Although the ink is barely dry on the deal that has made inkjet press manufacturer Impika a unit of Xerox, a few details about what happens next are starting to emerge.

The first order of business for Xerox will be to establish the Impika brand in the U.S. market, where it currently has little visibility. Next will be getting Impika equipment into Xerox’s well-established distribution channels alongside the company’s other production inkjet solution, the CiPress. Harmonizing sales forces, aligning R&D activities, and building up customer support capability will cap efforts to cement the major-player status in inkjet that Xerox hopes the Impika acquisition will give it.

Andrew Copley, senior vice president of the Xerox Graphic Communications Business Group, sketched the go-to-market strategy for Impika in a call last week with WhatTheyThink. Impika, he said, significantly broadens Xerox’s color production portfolio by giving it a base in aqueous inkjet, a technology that Xerox has not developed on its own. Xerox will return the favor by offering Impika a U.S. market footprint that it could only dream about as a relatively small independent manufacturer in its home country, France.

Impika makes piezoelectric, drop-on-demand, continuous-feed production presses as well as an inline inkjet engine that can be integrated with other printing systems, including offset. The Xerox CiPress, in contrast, uses a phase-changing solid polymer ink that enables it to operate as a waterless inkjet printer. Xerox says that having both processes means that it can offer inkjet solutions to customers regardless of what types of paper they commonly run. The combination also spans the broadest range of quality requirements for inkjet production, according to Xerox.

It’s Copley’s job to make these advantages clear to the marketplace at large. He’ll begin by placing Impika hardware where potential customers in the U.S. can see it—an important step forward given that Impika, lacking a U.S. distribution channel until now, has not yet installed its iPrint or iPress machines anywhere in the states.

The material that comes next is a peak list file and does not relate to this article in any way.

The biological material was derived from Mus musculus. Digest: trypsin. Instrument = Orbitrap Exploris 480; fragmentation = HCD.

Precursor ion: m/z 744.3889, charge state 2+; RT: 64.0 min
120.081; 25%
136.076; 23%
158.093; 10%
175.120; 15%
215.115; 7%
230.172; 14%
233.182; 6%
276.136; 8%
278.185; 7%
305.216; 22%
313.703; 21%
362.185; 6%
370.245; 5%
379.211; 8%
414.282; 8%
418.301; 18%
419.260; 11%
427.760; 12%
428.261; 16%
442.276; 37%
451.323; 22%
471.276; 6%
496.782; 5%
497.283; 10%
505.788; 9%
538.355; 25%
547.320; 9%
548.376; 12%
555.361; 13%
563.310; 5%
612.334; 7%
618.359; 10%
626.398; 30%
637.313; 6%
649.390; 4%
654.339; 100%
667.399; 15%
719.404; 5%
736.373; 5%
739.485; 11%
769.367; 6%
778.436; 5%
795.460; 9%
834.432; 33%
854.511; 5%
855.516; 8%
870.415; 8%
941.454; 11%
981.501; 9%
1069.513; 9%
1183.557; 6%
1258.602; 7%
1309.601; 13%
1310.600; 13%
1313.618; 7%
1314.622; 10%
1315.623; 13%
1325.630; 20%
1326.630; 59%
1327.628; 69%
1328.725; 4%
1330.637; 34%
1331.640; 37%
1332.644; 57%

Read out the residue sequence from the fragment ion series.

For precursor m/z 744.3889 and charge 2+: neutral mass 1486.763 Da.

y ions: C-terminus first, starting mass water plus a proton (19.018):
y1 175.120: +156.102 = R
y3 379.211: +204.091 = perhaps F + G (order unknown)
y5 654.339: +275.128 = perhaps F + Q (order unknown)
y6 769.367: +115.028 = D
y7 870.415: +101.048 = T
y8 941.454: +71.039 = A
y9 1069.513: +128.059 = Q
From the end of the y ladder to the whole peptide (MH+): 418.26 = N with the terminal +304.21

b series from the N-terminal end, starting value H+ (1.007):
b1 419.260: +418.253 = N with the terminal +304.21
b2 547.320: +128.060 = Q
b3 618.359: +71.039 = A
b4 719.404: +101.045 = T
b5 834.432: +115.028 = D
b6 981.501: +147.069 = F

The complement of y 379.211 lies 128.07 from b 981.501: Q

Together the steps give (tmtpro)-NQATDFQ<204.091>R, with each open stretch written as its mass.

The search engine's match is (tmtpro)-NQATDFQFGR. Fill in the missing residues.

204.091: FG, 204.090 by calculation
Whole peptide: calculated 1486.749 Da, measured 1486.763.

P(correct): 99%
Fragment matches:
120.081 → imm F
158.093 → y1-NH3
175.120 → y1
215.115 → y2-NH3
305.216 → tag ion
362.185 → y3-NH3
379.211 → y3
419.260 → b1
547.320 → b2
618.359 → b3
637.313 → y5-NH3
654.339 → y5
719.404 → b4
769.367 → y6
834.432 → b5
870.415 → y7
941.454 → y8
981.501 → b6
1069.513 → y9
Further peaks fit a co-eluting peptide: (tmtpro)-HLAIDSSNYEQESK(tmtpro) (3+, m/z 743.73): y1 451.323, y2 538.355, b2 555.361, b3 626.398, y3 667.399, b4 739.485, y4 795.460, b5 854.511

Copley said that the first Impika press on U.S. soil will be a machine destined for Xerox’s Gil Hatch Center for Customer Innovation in Webster, NY, where it will be used to get Xerox sales and service personnel better acquainted with the new product line. Impika presses will have their general North American debut at Print 13 with a model on display at the Xerox stand.

Xerox, which had been reselling Impika presses in Europe prior to the acquisition, will deploy a continuous-feed inkjet sales team in the U.S. to represent both Impika equipment and the CiPress. Xerox will cross-train its technicians to service and support both platforms, Copley said.      

The sales group also will offer Impika’s iEngine 1000 inline units, which have been installed at a few U.S. plants. Copley said that inline inkjet was “one of the most exciting parts” of the acquisition, opening an entirely new opportunity for Xerox.

Announcing his company’s acquisition by Xerox last month, Impika founder Paul Morgavi said that plans were in place to add a cut-sheet, B2-format inkjet press to the Impika product line. Copley said that although it was too soon to comment on the progress of that development, building a sheetfed inkjet press was a project that Xerox could significantly assist with its expertise in cut-sheet paper handling and other digital printing technologies.

Xerox has no current plans to make a cut-sheet version of the continuous-feed CiPress. Next month, said Copley, the company will introduce a non-inkjet cut-sheet device aimed at transactional printing.

Transactional printing on low-cost paper was promoted as one of the primary applications for the CiPress waterless printing system at its launch in 2011, and Copley said that this kind of work continues to be a “sweet spot” for the platform. Impika presses have many sweet spots of their own, he said, adding that customer preference will dictate how much crossover there is to be between the two systems in terms of end-use.

Now that it is developing a substantial capability in inkjet, Xerox will have to make similar marketing distinctions between that process and the electrophotographic systems—iGen, DocuColor, Nuvera, and others—through which it holds sway in toner-based production. But, being obliged to help its customers decide which method to use for what application is “a nice problem to have,” Copley said.

The selling proposition for all Xerox products, he said, is “not just the technology” but a compilation of hardware and services that includes support in workflow, business development, and other areas of vital concern to customers.

Having added Impika, Xerox believes that it finally is poised to make this proposition as credibly in inkjet as it always has in toner. The acquisition “gives us the jump-start in the inkjet space that we were looking for,” Copley said.